Pressure on NZ Ports set to stay for another ten days

The COVID-19 pandemic continues to put global supply chains under intense pressure as it disrupts trade. 

New Zealand is working with trading partners to help ensure trade continues to flow unimpeded, to remove any existing restrictive measures on essential goods, especially medical supplies, to protect supply chains and to keep critical infrastructure such as air and seaports open. 

The whole country is now at Alert Level 2 and while this is great news the next seven to ten days will be incredibly busy for exports arriving into the country. 

There are a number of factors that combine to create significant delays in vessel arrival times into port as well as supply chain congestion in clearing containers, particularly at the Ports of Auckland. 

Vessels not only have to stick to their routes, but they are now facing significant restrictions on their normal workflow practices with cautious measurements being put in place to ensure that vessels are COVID-19 compliant. 

This means turnaround times are longer, and delays such as the soft form of industrial action in place in Australia are forcing shipping lines to make disruptive changes to normal vessel rotations. One of the outcomes is that some vessels may not stop at some ports. 

There’s also an increased number of vessels delayed into New Zealand. The ships are unable to arrive within their planned booking window and this is creating a bottleneck at ports as ships trying to get in and out as fast as possible. 

We’re also heading into peak season as the volume of import containers increases in September in the lead up to Christmas. It appears to have come a bit earlier this year and so those extra containers will now be a factor on the ports. 

Ports of Auckland have also been testing out their new automated straddle crane integration, it’s testing in a live environment and there naturally have been a few kinks to work out. There has been space on the Fergusson Container Terminal for this testing, however it means less space for the regular cargo that would go through. 

In addition, most of the container depots where export empty containers are uplifted from and import containers are de-hired too once emptied, have cut their operating hours in Auckland. It is a significant impediment for carriers trying to maximise productivity and has slowed empty de-hire turnarounds.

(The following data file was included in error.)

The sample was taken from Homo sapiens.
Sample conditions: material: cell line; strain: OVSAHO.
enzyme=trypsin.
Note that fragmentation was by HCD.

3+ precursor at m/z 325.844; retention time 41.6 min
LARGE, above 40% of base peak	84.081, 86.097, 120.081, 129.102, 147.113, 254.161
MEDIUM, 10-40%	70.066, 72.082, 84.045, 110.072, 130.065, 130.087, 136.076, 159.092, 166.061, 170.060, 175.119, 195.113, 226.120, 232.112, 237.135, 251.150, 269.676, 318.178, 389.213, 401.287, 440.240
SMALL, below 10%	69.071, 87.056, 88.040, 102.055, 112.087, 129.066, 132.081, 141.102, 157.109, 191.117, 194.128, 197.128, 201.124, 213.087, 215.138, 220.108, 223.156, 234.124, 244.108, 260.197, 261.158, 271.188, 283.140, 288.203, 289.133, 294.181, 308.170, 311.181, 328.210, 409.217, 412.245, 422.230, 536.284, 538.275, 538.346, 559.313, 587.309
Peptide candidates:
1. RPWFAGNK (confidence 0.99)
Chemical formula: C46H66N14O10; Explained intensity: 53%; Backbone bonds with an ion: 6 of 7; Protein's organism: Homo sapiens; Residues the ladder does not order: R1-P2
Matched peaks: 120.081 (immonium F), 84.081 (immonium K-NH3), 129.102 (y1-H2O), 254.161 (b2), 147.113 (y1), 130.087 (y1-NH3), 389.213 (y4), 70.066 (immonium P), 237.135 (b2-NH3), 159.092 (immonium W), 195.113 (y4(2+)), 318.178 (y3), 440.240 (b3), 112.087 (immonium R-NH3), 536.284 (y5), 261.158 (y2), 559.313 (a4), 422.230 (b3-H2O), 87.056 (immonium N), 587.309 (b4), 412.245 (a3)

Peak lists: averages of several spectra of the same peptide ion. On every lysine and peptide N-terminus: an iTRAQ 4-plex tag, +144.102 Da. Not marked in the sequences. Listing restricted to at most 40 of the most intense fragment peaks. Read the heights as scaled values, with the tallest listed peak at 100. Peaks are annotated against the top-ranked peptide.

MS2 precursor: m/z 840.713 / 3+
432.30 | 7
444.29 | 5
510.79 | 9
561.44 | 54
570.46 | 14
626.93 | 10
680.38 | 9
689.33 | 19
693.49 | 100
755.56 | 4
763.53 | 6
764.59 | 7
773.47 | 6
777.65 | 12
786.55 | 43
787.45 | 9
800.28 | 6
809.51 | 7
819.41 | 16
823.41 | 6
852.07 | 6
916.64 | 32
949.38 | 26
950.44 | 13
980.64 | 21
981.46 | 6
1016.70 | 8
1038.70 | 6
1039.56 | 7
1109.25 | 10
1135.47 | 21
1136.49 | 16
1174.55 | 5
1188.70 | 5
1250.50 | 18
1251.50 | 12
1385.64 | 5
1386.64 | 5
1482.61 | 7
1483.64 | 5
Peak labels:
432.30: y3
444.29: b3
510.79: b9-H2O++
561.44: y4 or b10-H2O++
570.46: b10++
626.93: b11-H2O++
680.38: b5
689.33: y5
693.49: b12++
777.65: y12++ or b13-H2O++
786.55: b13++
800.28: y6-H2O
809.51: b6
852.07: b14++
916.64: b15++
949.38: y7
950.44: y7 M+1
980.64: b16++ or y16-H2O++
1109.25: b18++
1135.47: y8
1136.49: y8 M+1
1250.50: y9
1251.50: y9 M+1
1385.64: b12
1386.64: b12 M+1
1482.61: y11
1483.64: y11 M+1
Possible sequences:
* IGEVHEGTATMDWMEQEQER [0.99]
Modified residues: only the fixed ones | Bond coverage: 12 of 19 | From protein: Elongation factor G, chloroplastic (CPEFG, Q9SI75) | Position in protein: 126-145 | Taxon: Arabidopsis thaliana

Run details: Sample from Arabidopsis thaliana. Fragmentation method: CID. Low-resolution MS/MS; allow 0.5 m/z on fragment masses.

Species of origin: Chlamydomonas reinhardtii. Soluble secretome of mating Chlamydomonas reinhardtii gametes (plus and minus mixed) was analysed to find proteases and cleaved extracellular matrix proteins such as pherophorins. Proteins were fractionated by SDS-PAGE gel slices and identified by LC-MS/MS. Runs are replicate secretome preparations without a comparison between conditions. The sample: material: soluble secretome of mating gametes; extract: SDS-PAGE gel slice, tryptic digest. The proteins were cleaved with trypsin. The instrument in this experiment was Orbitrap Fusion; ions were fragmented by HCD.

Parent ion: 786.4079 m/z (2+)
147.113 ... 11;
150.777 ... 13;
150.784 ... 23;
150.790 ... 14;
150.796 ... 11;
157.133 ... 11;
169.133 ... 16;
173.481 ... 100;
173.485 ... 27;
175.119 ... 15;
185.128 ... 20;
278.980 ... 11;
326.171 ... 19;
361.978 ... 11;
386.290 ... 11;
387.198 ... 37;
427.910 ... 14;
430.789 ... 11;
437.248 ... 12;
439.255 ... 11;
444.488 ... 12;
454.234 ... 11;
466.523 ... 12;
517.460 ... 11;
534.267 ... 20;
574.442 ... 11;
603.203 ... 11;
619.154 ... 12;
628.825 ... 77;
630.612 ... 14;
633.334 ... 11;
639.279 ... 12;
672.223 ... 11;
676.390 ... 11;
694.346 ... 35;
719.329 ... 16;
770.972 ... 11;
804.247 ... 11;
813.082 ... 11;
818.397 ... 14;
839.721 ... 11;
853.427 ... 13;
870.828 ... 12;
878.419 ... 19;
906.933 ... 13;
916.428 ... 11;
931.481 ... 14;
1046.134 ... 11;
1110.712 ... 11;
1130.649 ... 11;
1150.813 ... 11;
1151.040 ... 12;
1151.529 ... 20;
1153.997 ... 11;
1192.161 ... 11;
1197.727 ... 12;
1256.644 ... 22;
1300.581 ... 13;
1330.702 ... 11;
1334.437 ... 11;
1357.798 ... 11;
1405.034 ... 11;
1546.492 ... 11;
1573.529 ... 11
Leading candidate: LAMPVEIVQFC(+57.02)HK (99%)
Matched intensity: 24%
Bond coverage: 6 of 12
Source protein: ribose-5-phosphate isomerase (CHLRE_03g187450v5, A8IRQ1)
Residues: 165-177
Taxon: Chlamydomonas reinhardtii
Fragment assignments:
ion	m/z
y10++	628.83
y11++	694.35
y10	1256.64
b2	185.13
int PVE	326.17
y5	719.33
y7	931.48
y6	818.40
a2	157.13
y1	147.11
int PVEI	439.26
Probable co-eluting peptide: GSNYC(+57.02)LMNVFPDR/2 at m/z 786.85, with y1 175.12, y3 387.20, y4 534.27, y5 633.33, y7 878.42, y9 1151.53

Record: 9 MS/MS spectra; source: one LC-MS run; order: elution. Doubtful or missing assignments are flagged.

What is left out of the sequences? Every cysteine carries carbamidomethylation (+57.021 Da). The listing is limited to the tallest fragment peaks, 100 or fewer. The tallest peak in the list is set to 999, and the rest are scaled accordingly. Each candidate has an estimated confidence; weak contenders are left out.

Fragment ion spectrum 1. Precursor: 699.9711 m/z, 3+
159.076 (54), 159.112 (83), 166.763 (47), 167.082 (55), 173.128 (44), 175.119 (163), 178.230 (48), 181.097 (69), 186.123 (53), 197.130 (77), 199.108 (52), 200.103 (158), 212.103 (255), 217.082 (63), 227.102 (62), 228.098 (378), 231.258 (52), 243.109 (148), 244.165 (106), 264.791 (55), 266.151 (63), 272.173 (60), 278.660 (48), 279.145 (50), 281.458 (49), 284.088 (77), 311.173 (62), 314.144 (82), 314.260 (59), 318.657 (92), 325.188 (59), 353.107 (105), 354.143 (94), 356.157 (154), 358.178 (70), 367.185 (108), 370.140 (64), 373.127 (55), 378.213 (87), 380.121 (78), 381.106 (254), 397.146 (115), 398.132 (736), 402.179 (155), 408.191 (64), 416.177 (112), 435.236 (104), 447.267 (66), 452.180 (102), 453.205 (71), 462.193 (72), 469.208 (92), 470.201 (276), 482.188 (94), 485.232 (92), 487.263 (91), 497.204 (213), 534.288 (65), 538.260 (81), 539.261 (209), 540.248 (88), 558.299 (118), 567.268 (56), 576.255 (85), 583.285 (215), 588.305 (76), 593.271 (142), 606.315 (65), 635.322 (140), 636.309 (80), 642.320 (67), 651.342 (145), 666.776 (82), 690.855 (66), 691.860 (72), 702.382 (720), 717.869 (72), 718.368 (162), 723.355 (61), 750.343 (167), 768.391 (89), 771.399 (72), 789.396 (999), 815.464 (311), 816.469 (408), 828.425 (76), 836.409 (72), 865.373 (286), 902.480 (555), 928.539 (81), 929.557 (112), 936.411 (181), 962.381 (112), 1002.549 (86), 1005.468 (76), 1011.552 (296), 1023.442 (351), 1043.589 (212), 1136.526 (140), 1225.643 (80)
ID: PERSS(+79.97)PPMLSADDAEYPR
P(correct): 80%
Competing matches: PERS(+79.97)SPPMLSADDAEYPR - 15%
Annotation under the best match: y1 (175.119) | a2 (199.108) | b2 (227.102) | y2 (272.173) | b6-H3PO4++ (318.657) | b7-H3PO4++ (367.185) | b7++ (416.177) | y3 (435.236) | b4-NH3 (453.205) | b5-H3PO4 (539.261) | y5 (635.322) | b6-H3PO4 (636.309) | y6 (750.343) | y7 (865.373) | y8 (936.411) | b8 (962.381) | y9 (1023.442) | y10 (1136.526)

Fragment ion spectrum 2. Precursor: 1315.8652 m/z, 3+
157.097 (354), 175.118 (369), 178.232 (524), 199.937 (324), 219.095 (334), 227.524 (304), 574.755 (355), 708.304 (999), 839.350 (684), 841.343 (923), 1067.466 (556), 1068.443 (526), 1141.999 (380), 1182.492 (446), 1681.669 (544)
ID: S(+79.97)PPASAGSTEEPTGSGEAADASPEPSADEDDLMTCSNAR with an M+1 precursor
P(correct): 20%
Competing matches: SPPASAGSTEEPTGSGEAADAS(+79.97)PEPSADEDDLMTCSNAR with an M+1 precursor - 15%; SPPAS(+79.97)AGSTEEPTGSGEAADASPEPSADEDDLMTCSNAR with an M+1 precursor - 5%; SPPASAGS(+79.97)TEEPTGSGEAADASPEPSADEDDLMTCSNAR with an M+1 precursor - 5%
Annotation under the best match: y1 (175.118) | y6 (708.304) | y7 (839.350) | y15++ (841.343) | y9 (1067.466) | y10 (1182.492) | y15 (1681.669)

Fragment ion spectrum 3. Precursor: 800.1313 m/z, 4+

As the country negotiates back into Level 2, there are still some requirements for social distancing so anticipate the next two weeks to be busy as all ports attempt to catch up to usual capacity, productivity and increase turnaround times.  

It is imperative SMEs are aware of all these factors that will have an impact on their abilities to get products into New Zealand.  

To optimise their exports, PIC businesses should contact their clients well in advance to schedule upcoming orders, while maintaining close relationships with their freight forwarding agents in New Zealand to be kept informed on the evolving situation. 

Pacific Trade Invest (PTI) New Zealand can help you to deal with the current COVID-19 pandemic by: 

  1. Providing information and/or answering questions you may have in relation to your current situation 
  1. Offering to contact anyone in New Zealand on your behalf to make things easier for you 
  1. Providing advice and information, conducting email introductions and referrals to anyone in the New Zealand market who may be helpful to you and your business, for example freight and customs bar coding. 

For assistance or more information, contact our trade team: 

Trade Development Manager – Aude Douyere    

Trade Development Officer – Riley Birtwistle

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